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  2. zen leecher aka bill w

    zen leecher aka bill w born to work, forced to fish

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    Nice soft hackle for the bottom picture. Looks like you have the surface and sunken spruce flies covered.
     
  3. McNasty

    McNasty Canyon Lurker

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    nice job Richard, looks like you got it covered.
     
  4. Michael Morris

    Michael Morris Member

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    Hi Richard,

    I am heading over there at the end of August with a buddy of mine for our first time. I hear there is lots of camping available on rock creek river rd ? Not sure if you have ever camped down there, but if so, is it easy to get to and are there locations right on the river ? Also, have you ever fished it toward the end of August ? Any specific areas you would recommend for a Dry Fly guy ? thanks.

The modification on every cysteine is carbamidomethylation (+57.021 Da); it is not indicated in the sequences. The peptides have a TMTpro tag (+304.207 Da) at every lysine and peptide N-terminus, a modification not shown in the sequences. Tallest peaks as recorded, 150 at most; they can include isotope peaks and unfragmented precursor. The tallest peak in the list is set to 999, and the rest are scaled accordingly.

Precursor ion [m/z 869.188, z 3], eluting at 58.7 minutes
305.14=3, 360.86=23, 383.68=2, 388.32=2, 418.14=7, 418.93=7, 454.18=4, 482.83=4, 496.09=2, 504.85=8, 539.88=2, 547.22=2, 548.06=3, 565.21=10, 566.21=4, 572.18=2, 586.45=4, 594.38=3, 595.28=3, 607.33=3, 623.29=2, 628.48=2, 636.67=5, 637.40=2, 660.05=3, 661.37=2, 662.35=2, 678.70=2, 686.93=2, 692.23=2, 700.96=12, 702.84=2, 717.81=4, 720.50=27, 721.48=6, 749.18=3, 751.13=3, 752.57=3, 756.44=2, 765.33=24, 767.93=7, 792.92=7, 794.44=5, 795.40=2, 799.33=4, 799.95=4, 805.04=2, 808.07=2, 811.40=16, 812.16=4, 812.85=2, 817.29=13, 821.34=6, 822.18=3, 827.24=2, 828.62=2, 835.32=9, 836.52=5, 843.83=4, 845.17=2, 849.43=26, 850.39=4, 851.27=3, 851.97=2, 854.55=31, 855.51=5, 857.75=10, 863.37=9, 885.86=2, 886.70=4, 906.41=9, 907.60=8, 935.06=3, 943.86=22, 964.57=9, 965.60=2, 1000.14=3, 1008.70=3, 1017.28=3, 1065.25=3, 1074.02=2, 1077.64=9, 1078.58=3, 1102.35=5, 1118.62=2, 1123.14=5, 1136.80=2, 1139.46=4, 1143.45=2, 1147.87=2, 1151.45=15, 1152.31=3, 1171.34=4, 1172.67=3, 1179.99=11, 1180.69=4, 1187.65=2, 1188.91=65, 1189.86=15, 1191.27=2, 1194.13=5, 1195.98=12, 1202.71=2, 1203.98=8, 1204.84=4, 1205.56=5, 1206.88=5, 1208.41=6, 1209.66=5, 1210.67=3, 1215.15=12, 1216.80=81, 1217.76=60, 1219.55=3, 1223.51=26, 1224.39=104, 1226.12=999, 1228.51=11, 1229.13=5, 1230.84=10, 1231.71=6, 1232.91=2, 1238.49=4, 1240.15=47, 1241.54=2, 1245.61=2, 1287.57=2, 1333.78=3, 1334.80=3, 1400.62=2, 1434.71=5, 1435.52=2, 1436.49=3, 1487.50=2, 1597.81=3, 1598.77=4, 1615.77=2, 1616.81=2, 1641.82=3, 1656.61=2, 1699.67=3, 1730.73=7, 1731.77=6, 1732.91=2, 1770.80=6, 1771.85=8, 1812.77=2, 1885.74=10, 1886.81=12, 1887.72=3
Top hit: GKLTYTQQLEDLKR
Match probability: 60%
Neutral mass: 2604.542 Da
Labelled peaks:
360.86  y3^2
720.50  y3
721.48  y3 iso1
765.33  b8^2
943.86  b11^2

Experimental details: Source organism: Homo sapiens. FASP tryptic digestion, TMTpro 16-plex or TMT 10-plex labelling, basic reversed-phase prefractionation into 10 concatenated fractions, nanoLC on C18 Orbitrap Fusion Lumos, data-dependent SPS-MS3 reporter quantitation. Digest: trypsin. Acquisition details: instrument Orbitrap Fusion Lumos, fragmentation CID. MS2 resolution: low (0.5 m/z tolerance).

5. ScottP

    ScottP Active Member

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    First 11 miles of the lower road are paved; after that it can be a bit rough.

    Regards,
    Scott
     
  6. Michael Morris

    Michael Morris Member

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    When you say rough, do you mean like a bumpy dirt road or like a dirt road with huge pot holes...I drive an escape, so not a very powerful SUV but has some clearance, would it be able to handle it ?
     
  7. ScottP

    ScottP Active Member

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  8. Builder

    Builder Member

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    Richard,
    That top one looks deadly. I think the Spruce Moths are just starting now. It's a great hatch.
    I may hit the creek Thursday and will let you know. Cooler weather on the way and man I hope it rains.
    Chris
    Missoula
     
  9. Builder

    Builder Member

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    The road was TERRIBLE last week but I heard they were going to grade it soon. Miles of washboard in the middle section but certainly drivable at very low speeds. I think the road kept the pressure down and the fish up. ;)